the poetry of william lyon mackenzie

Last night I went to Second City for the first time in ages. Little did I know the comedy wouldn't stop when I got home.

The interwebs were abuzz with news of  2010 Toronto mayoral candidate Sarah Thomson jumping into this year's race. Said candidate decided to launch their campaign with a lengthy poem which provoked waves of derision, because that's what you automatically do when you have a platform which allows only 140 characters at a time (though in this case, it is a train wreck of verse).

In my fatigued state, the following thought sprang into my head:

The only offhand example I thought of was a piece of doggerel I encountered while researching the incorporation of Toronto in 1834. Technically, William Lyon Mackenzie wasn't running for mayor when the following piece was written - the position didn't exist yet - but he'd be named our city's first chief exec soon enough.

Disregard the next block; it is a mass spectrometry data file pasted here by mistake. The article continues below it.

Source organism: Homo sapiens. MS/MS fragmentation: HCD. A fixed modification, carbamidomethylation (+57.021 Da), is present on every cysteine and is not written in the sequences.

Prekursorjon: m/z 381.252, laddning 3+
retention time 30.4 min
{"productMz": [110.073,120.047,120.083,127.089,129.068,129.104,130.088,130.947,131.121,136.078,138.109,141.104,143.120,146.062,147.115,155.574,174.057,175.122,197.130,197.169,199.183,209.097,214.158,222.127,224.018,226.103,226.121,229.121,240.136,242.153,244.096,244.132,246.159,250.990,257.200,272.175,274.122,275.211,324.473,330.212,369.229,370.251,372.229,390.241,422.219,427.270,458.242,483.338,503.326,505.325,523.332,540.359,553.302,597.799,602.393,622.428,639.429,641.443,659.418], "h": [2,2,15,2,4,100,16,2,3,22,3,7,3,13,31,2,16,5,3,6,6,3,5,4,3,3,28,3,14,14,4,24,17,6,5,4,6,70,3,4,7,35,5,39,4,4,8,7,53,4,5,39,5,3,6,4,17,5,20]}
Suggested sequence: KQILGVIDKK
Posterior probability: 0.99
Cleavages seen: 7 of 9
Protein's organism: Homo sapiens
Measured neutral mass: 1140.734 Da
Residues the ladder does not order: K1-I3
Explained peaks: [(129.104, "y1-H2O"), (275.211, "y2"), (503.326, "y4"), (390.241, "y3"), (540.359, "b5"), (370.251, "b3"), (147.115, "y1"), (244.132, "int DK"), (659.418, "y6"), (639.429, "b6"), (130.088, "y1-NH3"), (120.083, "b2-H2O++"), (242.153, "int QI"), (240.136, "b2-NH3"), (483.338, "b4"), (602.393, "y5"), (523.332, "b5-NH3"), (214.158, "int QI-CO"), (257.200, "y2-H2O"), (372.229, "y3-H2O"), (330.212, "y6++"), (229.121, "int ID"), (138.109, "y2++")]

Context: Mackenzie, along with some other Reformers, opposed Upper Canada's legislation to incorporate the Town of York as the City of Toronto, viewing as little more than an attempt to raise taxes and control who sat on the new city council.

And now, a sampling of the poetry of William Lyon Mackenzie:
Come hither, come hither, my little dog Ponto
Let’s trot down and see where little York’s gone to;
For forty big Tories, assembled in junta
Have murdered little York in the City of Toronto

If I stumble upon more verse by our city's past mayors, or mayoral wannabes, you can bet it'll find a home here. 

Source: The Firebrand by William Kilbourn (Toronto: Clarke, Irwin & Company, 1956).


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